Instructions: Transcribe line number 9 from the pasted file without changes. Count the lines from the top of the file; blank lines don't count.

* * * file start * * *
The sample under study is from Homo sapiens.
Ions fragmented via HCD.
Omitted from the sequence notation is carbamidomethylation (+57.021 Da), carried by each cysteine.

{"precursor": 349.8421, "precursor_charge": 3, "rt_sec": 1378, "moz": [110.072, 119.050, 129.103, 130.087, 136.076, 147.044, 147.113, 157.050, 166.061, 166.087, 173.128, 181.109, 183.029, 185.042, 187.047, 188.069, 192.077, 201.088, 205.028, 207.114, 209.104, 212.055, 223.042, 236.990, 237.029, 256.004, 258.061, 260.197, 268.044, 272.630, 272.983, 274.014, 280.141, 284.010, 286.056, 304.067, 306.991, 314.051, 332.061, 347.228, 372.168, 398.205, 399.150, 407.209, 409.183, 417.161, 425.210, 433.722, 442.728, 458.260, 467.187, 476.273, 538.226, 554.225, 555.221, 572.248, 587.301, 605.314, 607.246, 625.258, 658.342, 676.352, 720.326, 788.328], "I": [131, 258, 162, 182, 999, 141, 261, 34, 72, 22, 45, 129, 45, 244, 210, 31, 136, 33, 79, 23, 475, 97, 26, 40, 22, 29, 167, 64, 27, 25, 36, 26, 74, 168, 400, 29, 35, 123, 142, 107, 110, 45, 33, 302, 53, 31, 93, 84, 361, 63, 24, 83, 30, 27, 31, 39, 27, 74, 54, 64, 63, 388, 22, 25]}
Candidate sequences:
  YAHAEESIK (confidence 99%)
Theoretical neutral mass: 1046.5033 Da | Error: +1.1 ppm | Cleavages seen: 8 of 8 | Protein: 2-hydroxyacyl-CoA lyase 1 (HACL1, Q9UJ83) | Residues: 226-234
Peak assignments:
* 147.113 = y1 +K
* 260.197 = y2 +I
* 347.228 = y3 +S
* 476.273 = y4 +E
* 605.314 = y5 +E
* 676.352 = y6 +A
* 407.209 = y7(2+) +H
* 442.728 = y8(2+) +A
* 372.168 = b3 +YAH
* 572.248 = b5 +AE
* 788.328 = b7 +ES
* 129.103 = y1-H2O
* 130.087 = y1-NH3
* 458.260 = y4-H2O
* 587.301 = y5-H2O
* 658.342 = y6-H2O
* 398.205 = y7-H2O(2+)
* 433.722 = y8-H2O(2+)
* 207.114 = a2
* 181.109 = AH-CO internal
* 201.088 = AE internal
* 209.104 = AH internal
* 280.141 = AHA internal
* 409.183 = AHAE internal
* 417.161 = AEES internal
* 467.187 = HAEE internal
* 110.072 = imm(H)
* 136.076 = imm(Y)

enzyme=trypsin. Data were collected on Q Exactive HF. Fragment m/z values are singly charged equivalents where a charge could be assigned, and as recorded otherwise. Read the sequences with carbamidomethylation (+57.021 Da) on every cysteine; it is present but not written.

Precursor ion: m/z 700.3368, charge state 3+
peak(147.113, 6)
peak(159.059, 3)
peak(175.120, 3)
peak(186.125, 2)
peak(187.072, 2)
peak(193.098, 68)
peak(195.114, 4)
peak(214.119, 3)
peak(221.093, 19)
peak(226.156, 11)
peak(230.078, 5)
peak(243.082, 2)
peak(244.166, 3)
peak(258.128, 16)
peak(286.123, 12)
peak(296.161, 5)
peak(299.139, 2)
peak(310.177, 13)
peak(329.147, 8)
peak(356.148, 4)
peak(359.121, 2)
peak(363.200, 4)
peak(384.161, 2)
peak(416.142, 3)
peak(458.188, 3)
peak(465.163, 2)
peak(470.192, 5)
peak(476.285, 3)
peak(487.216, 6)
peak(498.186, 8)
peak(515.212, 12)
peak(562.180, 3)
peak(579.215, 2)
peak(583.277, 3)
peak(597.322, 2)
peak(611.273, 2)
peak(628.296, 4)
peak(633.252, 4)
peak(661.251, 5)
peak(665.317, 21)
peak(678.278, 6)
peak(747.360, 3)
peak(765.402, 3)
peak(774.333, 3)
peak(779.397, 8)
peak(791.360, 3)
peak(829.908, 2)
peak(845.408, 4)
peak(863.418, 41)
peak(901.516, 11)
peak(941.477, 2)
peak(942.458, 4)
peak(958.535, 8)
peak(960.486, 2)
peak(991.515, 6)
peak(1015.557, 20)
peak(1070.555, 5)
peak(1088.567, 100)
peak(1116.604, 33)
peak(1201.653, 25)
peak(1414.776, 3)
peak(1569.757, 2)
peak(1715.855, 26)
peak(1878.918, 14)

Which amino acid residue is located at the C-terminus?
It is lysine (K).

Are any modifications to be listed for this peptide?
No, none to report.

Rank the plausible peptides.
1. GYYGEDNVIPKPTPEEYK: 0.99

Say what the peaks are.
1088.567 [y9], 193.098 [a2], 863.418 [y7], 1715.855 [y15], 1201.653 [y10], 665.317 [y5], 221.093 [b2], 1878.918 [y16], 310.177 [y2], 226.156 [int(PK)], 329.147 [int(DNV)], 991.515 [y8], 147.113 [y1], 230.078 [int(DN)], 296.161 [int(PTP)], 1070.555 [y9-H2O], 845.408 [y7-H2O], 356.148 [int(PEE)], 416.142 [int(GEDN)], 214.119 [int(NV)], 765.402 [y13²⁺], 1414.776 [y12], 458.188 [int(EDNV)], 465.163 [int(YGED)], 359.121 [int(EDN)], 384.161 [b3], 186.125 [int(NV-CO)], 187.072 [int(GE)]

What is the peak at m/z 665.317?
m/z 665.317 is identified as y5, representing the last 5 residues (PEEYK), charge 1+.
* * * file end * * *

* 147.113 = y1 +K